By MAKAU MUTUA
Posted Saturday, June 29 2013 at 17:56
Let me tell you something you already suspect, and can take to the bank. Star lawyer Kethi Kilonzo is the Chosen One. That’s because she has the goods – the whole works. I mean the entire kit and caboodle – the brains, pedigree, and the looks.
That’s why she won’t need any kamuti – the legendary Kamba sorcery – to scoop the Makueni Senate seat. This is what her opponents – who are political desperados – must concede. She’ll crush them like the proverbial bugs.
Methinks the great Makueni people know a good thing when they see one. That’s why they will send the apple of the late Mutula Kilonzo’s eye to the Senate. Her foes are spent, and belong to yesterday. She’s Kenya’s tomorrow.
Ms Kilonzo will face off against two politicians with a checkered history. One is former Kilome MP Harun Mwau, whom US President Barack Obama once accused of involvement in a drugs-related crime.
But Ms Kilonzo’s main opponent is lacklustre former MP Philip Kaloki, the Narc-Jubilee candidate.
Mr Kaloki has many questions to answer, which he can’t – and won’t. His claim of the title of “professor” from an American college needs further scrutiny. Which college was it, and is it accredited? How and when did he become a professor? Has he ever published any academic papers? What did he teach? Does he hold any earned degrees, and from which university?
He must tell the people of Makueni the whole truth. But let me tell you why Ms Kilonzo is a child of providence. In William Shakespeare’s Twelfth Night, there’s a pithy truism that’s entered the annals of history. It says “some are born great, some achieve greatness, and others have greatness thrust upon them”.
Rarely has one person been blessed with all three. Very few people who are “born great” and “have greatness thrust upon them” ever “achieve greatness”. But Ms Kilonzo has.
Most princes and princesses are defined by mediocrity, or utter ineptitude. They live on the family name, never to achieve anything of substance on their own. They undeservedly – and scandalously – inherit treasure and power just because of their family name. Ms Kilonzo has earned her stripes.
In March, Ms Kilonzo struck Kenya like a thunderbolt. We know the father, a Senior Counsel, was a larger-than-life figure in legal circles.
He laid to waste many an opposing counsel before the bench. He did it with panache and the old fashioned way – by cutting them up with a razor sharp legal mind and merciless wit.
Little did most Kenyans know that he had sired a replica, except for the gender. It’s true the apple doesn’t fall far from the tree. In the biggest stage of her life, Ms Kilonzo wowed the country with her masterful debut performance at the Supreme Court as lead counsel for Africog, the NGO that sought to nullify Jubilee’s victory.
Ms Kilonzo was eloquent and charismatic. She not only showed a command of the law, but demonstrated – beyond the shadow of a doubt – that she understood what democracy is all about.
Even ardent opponents applauded her brilliant performance. She outshone – and outwitted – every lawyer in that courtroom. That the case didn’t go her way is neither here, nor there.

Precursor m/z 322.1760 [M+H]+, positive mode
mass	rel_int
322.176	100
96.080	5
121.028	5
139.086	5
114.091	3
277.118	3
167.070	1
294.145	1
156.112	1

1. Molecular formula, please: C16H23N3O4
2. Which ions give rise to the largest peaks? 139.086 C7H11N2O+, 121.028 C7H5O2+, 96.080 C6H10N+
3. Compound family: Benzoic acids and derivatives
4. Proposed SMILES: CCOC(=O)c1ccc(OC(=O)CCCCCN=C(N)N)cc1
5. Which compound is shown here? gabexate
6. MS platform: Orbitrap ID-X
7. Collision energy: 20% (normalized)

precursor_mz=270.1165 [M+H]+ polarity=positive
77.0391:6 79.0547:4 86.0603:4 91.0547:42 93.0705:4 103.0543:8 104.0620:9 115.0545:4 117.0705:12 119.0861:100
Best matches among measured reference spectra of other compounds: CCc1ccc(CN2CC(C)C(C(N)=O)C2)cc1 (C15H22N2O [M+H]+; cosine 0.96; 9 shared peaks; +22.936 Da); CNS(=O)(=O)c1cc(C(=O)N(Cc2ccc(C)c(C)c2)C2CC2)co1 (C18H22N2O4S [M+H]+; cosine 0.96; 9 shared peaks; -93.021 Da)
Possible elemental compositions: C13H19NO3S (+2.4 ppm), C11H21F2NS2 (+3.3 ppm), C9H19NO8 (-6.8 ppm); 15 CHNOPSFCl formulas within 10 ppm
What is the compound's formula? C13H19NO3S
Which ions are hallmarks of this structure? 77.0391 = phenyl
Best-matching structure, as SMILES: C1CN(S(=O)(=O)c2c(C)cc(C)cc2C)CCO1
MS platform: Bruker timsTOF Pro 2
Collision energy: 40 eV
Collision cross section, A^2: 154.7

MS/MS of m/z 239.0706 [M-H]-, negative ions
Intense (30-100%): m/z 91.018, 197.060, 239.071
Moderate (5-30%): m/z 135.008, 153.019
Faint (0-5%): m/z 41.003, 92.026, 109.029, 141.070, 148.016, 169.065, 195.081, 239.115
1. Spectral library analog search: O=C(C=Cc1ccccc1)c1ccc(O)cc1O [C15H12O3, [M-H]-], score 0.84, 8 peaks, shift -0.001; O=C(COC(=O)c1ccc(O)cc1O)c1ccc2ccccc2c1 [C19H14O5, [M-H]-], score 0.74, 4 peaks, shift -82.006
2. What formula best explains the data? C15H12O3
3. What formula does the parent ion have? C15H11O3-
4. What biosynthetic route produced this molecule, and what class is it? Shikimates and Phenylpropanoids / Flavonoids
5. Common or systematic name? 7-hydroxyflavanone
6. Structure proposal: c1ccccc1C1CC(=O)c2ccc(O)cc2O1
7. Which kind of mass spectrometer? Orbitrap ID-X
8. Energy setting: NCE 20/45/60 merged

Even Mr Kilonzo, the old maestro, couldn’t conceal his pride as he watched his daughter “slice and dice” seasoned colleagues from a few seats back. We knew then that we were watching history in the making. A star had been born. We knew instinctively that this wasn’t the last we would hear of this human rights champion. We were right.
It’s clear that political intriguers are out to snatch the Makueni seat from under Ms Kilonzo’s nose. I’m sure Jubilee and its affiliate parties – especially Narc – would love nothing more than to stick it to the late Senator.
He was, after all, a fierce opponent of the Jubilee duo of Uhuru Kenyatta and William Ruto. He vigorously opposed their candidacy, and insisted that the Constitution barred them on account of The Hague trials for crimes against humanity.
His voice on the International Criminal Court was resolute, clear, and unwavering. There was no love lost between him and Mr Kenyatta and Mr Ruto. Ms Kilonzo’s passionate argument against Jubilee at the Supreme Court put her in her dad’s political shoes.
Then we got a doozy. Mr Kilonzo’s widow – Ms Nduku Kilonzo – was temporarily prevailed upon to challenge her step-daughter. I think we all smelt a rotten rat there. This would have been tragic and shameful. The late Kilonzo would have abhorred such subterfuge. I am also sure he would have wanted his favourite daughter – not his second wife – to succeed him if the people of Makueni so wished.
Some “dark forces” tried to split the family, but the ground in Makueni was too hostile. That’s why Jubilee shelved the “attempted coup” and went for Plan B. Ms Kilonzo’s election would be a first – she would be the only woman elected to the Senate. That’s worth all the gold in the world.
I am glad Mrs Nduku Kilonzo realised that parents aren’t supposed to “eat their young”. Opposing her step-daughter would have been a “fool’s errand” to nowhere. She must now wholeheartedly get behind Ms Kilonzo.
I don’t even have to invoke my crystal ball to see that Ms Kilonzo will devastate both Mr Mwau and Mr Kaloki. Of the three, she is the only one with the timber to effectively represent Makueni in the Senate. Ms Kilonzo has all the tools – she’s the Chosen One.
Makau Mutua is Dean and SUNY Distinguished Professor at SUNY Buffalo Law School and Chair of the KHRC. Twitter @makaumutua